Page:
I received today's item free from CandyWarehouse, which is actually pretty awesome... at least for me.
My mother had a Japanese pen pal when she was in high school. I believe he lived in Hiroshima and at one point he sent her a Japanese doll in a glass case. I knew about this because there was a black and white picture of this man with his two children leaning against what looked like a fairly old-fashioned Japanese house in one of our photo albums for years. At that time, I didn't think much about Japan or this man. It would never have occurred to me that I'd ever visit Japan, let alone end up living there for most of my adult life.
This pen pal stopped writing to my mother at one point and she told me he had been killed in an earthquake. I accepted this at face value for many years, but now I realize she simply made this up. She never heard any news of a major earthquake, but this was the explanation she chose to work with to explain why he got bored with or tired of writing to her. Unfortunately, making things up is something my mother did and continues to do habitually.
Most of my mother's knowledge of Japan comes from her correspondence many moons ago (from the 1950's) when Japan was a very different place. Her notion of life there was (and may still be) frozen in what that pen pal told her. When I first arrived there and talked about the logistical complexity of getting myself, my husband and seven enormous pieces of luggage from the airport to our new apartment in 1989, her response was, "can't you just get a rickshaw?"
Getting my mother to change her notions of what life in Japan was like 30-40 years after she corresponded with one of the natives was nearly impossible. People do tend to have difficulty abandoning a notion once they've settled upon it. One such notion that persists and I'm sure will continue to persist is the "crazy KitKat flavors" releases.
Nestle appears to have stopped rapidly running a treadmill of releases of freaky flavors and settled on a new strategy. However, people still believe otherwise. The occasional odd flavor release as well as the existence of unusual regional flavors (which are available year-round) will reinforce such notions, but the truth is that things have changed a lot. The marketing has skewed to reflect changes in the demographics in Japan. There are more older people and fewer younger people. Japanese people have endured a long period of relative economic decline and take comfort in more old-fashioned and conservative flavors.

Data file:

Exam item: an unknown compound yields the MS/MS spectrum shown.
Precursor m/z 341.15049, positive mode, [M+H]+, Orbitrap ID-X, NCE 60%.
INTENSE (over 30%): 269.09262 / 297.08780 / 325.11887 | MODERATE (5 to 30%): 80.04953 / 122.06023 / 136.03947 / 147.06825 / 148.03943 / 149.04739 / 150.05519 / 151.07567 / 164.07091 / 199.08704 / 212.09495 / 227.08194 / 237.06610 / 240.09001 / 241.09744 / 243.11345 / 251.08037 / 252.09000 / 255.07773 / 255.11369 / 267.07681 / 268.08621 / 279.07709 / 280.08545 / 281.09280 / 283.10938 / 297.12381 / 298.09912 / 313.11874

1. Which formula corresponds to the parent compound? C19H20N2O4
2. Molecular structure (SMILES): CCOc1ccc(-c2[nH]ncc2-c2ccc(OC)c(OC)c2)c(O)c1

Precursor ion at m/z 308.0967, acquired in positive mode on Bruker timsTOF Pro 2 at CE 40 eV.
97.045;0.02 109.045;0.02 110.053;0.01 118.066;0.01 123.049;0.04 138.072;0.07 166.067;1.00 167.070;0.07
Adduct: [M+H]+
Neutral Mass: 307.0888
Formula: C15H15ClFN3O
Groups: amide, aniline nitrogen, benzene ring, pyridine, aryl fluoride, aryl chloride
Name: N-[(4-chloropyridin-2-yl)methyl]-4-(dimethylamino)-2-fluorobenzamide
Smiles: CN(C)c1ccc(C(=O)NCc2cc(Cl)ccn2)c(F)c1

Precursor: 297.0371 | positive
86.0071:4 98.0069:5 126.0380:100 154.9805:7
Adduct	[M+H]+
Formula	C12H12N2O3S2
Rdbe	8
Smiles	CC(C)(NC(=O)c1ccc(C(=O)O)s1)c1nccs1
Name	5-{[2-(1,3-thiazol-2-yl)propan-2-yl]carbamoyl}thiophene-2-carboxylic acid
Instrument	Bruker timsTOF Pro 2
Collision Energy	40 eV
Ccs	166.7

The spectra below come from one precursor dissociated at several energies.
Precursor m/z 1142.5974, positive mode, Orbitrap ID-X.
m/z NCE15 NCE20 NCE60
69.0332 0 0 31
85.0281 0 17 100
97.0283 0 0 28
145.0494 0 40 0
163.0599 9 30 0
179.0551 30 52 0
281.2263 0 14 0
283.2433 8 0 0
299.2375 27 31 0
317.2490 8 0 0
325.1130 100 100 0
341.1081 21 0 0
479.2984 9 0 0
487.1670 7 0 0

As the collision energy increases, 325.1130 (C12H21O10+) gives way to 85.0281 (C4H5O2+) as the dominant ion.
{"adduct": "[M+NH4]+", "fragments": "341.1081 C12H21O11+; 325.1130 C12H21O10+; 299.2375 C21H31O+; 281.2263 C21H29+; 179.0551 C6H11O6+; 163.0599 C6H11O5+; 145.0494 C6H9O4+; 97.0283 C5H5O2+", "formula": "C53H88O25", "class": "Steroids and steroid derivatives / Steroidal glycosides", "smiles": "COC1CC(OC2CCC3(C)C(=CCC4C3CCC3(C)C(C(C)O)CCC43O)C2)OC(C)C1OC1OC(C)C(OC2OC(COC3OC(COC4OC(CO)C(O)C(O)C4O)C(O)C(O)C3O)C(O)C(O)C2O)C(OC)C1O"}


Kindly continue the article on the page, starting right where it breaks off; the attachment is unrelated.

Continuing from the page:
The days of ginger ale, apple, cola, and lemon squash KitKats are likely over. It's not that we'll never see another weird flavor again, but just that the extremes are less likely and less frequent. As a point of comparison, I will say that, at its height, such strange flavor releases appeared to hit the convenience stores every 2-3 months.
The core line-up of KitKats these days strongly reflects the conservatism of the company's choices now. Their main releases are the plain chocolate KitKat and various similar big bars and the "adult sweetness" line-up which includes bittersweet chocolate, milk/vanilla, green tea, and strawberry with a very occasional new flavor (like passionfruit or raspberry). Mostly, these are available as individually wrapped mini bars either in boxes or bags. The whole position of these KitKats is that they are less sweet to cater to adult tastes since kids tend to like things much sweeter than grown-ups. The size is also meant to cater to the smaller adult appetite for treats.
Of these "adult sweetness" options, the only ones that I had not already tried were passionfruit and strawberry. Fortunately, CandyWarehouse offered me the opportunity to sample the strawberry without having to fork over a pile of cash to buy a bag at a Japanese market. Generally, it costs $6-$7 to buy them locally. They are, obviously, much cheaper in Japan as compared to buying them as an import.
The bar is a little soft on the outside, which is often the case with white chocolate, but the inside has nicely crispy and super fresh-tasting wafers. The chocolate lives up to the claim of reduced sweetness and lacks the cloying and weird artificial notes that white chocolate blends sometimes possess. The strawberry flavor is nicely blended in and neither too potent nor too weak. It's exceptionally balanced in terms of giving just enough sweetness to be a good experience, but not so much as to be overpowering. There is good flavor depth - you can detect the white chocolate, the strawberry, the sugar, and the wafers - and good textural variation with the wafers crispness and the creaminess of the white chocolate.
The entire adult sweetness line is a winner and this surprised me because I'm not a fan of either white chocolate or strawberry chocolate, but the balance on this is perfect. I could definitely see having this again and will be quite pleased to finish the bag. I wish Nestle would provide a similar line for the American market, but I'm guessing that the "all or nothing" nature of American tastes - that is, either eschewing sweets altogether or wanting them to put you into sugar shock - would make them too unpopular to survive here. This is a fresh and pleasant way to get your sweet on, and at only 70 calories per bar, a nicely portioned treat.